The RSPCA is launching a new campaign to encourage people to buy second hand and wear a preloved item every day for a week.
Fast fashion is clothing that moves quickly from catwalk to stores in order to meet new trends. The items are often cheap and disposable and ultimately end up in landfills.
The Charity Shop Challenge (January 20-26) encourages people to wear one second hand item from a charity shop every day for a week. Whether an old purchase or a new one, take a selfie with your preloved purchase in the shop or at home and post it with the hashtag #RSPCAMyStyle.
Jenny Eden, RSPCA retail specialist, said: “This is about showing people it is fashionable to buy second hand. There are some amazing bargains to be had in our shops that will make you look good but also make you feel good that you are stepping away from disposable fashion which is damaging for the environment, animals and our wallets. We want people to use social media to show us their individual styles and how they make fashion affordable without damaging the planet.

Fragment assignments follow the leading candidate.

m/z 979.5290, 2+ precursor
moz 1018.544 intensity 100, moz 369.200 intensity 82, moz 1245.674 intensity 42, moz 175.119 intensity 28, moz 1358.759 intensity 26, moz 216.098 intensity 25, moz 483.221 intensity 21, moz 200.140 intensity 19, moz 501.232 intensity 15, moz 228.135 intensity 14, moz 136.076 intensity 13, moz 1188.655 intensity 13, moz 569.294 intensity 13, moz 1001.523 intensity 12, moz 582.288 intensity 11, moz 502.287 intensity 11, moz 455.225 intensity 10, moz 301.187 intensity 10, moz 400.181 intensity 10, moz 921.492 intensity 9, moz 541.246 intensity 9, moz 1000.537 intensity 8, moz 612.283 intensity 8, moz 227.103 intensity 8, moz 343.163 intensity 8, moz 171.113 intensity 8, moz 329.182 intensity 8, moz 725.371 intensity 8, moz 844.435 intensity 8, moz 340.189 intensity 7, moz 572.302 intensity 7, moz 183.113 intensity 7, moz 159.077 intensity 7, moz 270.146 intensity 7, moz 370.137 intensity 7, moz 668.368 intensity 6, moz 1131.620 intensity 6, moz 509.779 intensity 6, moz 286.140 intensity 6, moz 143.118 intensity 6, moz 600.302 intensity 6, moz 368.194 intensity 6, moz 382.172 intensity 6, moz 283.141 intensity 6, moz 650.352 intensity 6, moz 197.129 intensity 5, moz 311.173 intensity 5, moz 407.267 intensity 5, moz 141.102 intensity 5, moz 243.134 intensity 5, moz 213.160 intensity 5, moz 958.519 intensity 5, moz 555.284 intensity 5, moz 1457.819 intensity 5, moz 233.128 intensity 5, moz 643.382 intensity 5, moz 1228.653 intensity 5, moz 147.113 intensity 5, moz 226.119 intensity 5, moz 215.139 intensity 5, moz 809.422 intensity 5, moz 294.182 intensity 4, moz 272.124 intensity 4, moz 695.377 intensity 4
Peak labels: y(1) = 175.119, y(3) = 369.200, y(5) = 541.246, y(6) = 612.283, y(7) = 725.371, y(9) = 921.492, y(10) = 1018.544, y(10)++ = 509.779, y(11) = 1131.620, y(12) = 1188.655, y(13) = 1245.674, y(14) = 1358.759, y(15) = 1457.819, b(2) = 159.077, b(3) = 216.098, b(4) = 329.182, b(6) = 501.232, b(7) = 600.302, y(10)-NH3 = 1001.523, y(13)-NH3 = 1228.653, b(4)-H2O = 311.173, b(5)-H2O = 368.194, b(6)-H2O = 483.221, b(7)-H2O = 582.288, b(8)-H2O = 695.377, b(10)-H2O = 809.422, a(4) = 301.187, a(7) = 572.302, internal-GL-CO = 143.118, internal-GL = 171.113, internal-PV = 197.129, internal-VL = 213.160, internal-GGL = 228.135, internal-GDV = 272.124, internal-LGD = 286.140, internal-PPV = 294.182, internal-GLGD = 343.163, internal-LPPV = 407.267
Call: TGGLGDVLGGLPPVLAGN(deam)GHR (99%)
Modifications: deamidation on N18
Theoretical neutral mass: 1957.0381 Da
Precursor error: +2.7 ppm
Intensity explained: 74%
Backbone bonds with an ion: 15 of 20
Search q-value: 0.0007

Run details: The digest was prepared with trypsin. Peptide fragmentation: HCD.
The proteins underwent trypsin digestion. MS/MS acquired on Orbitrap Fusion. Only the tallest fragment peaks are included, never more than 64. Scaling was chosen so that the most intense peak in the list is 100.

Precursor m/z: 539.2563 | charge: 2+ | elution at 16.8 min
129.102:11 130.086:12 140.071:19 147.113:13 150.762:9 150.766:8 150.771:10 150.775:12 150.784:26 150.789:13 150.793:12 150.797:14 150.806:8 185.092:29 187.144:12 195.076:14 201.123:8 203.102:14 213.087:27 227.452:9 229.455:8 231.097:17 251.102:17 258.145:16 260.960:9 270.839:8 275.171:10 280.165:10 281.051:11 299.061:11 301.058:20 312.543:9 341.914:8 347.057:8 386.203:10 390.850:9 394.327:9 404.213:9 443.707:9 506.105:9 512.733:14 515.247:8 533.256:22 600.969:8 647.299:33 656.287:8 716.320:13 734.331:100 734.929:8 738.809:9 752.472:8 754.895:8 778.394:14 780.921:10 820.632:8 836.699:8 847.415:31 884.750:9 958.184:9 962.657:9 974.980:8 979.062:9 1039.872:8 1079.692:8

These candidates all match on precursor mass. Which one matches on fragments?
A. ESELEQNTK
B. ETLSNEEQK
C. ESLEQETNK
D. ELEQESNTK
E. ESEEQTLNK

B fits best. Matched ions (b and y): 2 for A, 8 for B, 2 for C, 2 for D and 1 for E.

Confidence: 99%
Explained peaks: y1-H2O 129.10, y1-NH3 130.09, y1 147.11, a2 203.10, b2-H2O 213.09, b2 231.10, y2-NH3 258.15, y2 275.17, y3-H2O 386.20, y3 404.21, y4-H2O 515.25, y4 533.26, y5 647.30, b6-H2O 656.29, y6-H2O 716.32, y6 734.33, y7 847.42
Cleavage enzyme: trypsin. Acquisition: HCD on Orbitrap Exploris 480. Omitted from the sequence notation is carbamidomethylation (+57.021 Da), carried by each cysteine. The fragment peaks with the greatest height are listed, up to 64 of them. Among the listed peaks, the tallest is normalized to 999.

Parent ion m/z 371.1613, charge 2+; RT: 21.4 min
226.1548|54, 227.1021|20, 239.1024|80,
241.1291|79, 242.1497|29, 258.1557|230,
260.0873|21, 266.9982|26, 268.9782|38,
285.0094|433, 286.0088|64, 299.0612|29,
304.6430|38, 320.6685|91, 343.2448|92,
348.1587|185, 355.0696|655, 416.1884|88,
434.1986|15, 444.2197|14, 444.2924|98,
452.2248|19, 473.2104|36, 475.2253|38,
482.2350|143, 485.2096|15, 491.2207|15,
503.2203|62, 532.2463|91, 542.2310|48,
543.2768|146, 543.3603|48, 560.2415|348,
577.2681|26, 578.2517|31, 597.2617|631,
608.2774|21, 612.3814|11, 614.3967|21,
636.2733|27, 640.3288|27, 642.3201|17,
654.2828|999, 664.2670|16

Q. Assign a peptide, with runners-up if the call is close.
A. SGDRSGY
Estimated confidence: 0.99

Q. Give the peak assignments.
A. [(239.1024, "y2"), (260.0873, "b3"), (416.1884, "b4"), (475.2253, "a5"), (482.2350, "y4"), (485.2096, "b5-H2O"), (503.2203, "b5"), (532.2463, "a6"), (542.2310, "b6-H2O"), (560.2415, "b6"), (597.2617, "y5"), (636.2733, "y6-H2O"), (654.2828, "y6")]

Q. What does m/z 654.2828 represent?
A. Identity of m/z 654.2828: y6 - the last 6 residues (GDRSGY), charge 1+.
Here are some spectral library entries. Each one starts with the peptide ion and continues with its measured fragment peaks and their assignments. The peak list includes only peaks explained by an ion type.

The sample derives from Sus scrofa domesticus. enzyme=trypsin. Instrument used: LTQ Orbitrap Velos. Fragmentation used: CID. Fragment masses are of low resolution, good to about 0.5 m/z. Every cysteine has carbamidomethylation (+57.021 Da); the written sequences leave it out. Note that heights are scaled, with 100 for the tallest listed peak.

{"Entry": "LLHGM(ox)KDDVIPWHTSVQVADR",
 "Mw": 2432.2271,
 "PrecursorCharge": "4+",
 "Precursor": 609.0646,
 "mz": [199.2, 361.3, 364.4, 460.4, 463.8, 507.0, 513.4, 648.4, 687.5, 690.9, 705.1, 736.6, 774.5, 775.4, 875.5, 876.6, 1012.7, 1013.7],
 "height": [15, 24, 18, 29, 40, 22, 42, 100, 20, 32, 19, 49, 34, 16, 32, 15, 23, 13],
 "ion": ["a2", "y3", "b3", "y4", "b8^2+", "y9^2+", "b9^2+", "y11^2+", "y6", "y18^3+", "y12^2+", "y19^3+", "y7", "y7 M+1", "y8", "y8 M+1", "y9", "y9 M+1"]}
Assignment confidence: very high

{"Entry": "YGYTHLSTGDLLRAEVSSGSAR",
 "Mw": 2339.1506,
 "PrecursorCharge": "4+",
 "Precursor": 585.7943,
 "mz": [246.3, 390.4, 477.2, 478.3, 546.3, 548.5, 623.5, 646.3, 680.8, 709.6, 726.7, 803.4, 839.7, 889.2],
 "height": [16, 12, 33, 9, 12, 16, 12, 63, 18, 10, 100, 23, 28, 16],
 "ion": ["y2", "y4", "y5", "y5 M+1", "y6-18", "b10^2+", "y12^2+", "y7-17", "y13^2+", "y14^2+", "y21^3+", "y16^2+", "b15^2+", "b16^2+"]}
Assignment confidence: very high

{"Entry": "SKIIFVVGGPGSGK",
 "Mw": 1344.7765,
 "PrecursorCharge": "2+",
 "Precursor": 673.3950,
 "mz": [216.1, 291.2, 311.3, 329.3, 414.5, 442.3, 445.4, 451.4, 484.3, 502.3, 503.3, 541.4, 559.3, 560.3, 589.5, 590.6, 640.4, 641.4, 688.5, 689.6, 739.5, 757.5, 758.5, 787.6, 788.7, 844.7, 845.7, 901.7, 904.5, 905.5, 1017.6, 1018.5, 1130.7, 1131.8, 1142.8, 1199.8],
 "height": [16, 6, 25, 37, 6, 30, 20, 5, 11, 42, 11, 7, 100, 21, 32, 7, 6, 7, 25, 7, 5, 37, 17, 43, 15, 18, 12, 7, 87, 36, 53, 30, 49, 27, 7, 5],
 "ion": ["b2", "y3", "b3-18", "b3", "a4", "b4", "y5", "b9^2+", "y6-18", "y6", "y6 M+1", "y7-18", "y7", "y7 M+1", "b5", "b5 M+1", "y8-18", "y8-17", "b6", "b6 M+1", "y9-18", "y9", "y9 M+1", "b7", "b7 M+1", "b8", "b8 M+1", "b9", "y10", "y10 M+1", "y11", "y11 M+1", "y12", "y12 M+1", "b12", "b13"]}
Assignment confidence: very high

“Using the hashtag to show off your fabulous finds from a scarf, a tie, a pair of boots or a whole outfit, we want to see how you use our shops to create your look.”
The Charity Retail Association estimates each charity shop saves 29 tonnes of textiles from going into landfill each year, with over 300 RSPCA charity shops that’s around 8,700 tonnes saved.
Jenny added: “We wanted to do something which addresses the issue of fast fashion and also encourage people to think about where their money goes and how buying a new top could help us rescue a dog or cat, rabbit or reptile in need!
“We hope our lovely supporters and animal lovers will pop into an RSPCA charity shop and pick up some items so they can wear one second hand and sustainable item every day for a week.”
There are 167 RSPCA branch shops signed up to take part in the challenge so far. The branches are separately registered charities and charity shops are a vital source of funding to help more than 48,000 cats, dogs, rabbits and equines (2018).